Pet Loss – Learning How to Cope

pet lossPet loss can be devastating, tragic and very traumatic. It is because for most people, a dog or a cat has been embraced as a part of the family. The loss can be very, very significant and the grief so intense.

Understanding the Impact of Pet Loss
No one will be able to explain how painful it can be. But there are factors that can help in determining how much the pet means to the grieving child or to the entire family. The owners’ ages and personalities, the pet’s age and the circumstances attending the pet’s death are some of these factors.

Coming to terms with this loss may be more difficult if the pet has been useful to the owner. For instance, a pet that has been a lot of help can be very hard to lose as the owner may feel he is not only losing a companion but also his independence. And it’s harder when the pet was made to become a companion because of someone’s illness.

Coping Strategies for Pet Loss
While the grieving process comes naturally, it should end somewhere and hopefully soon. We cannot terminate it at will, so we have to understand and give grievers time to overcome their feeling of guilt, or anger, or denial or depression. The important thing is we give them all the support that they need.

Seeking Support
It isn’t going to be alright the next day so you’ll have to seek enough support. Do not be ashamed of how you feel, or think that you are a weak person. Your reaction to the loss is normal and that happens to everyone who loves truly. Do not ignore it. Face it with a brave heart. Talk to people about it.

Do not live alone or try to distance yourself from relatives and friends. Spend a week’s vacation in a friend’s house or do your shopping more often. Life has to go on.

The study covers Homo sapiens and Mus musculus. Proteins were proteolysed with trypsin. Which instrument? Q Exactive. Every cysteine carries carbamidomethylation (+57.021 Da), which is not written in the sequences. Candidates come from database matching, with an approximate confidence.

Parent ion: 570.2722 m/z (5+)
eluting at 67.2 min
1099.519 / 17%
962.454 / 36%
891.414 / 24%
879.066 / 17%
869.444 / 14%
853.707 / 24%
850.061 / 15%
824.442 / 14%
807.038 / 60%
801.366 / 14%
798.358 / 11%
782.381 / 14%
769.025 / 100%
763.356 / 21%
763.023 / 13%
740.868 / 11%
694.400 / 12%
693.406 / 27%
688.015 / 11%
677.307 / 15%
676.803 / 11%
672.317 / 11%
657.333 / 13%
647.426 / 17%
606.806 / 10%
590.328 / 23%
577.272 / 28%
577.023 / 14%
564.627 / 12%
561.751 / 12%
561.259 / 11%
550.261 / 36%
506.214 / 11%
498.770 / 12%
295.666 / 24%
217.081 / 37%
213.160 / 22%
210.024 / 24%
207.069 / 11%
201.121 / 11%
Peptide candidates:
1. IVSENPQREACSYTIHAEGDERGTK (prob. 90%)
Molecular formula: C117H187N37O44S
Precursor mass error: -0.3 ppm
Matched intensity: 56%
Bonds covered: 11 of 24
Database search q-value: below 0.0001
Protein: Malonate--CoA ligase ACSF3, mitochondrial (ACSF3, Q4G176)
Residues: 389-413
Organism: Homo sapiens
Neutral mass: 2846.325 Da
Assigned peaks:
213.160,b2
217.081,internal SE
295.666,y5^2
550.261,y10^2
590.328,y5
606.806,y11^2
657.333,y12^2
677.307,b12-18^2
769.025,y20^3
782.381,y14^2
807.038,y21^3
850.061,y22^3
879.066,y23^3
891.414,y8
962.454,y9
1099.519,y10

Euthanasia Decisions
Pet euthanasia decisions are hard decisions. We are torn inside, torn between two choices – to allow the pet to live in pain or to bear the pain of losing him. Consider the following factors to help you decide: activity level (Is he still active?), response to affection and caring (Does he have the capacity to respond?), how much pain he is going through (Can you still bear looking at him in this condition?), terminality of illness (Is there hope for him to recuperate and live a fruitful life?) and your family’s approval (Is it a unanimous decision among all family members?).

Should you decide to go for it, you have two options: either let him sleep on your lap or wait for the vet to hand his body over to you. Either way, you need to be strong.

Pet Loss by Euthanasia: Explaining This to Your Child
Explain the pet’s illness and that you have the power to end his suffering in a gentle way. Tell him that it is a simple, painless injection and it is a very peaceful one.

• Don’t be hysterical. Your children will feel the same.
• Show sadness, but make it healthy and in a thoughtful manner.
• Do not feel guilty and make children feel that you are not.
• Don’t mix sadness and guilt. One emotion is terribly burdensome, the other is healthy.

For more information about Pet Loss, check out the highly recommended Life After Losing Your Pet today!

All the best.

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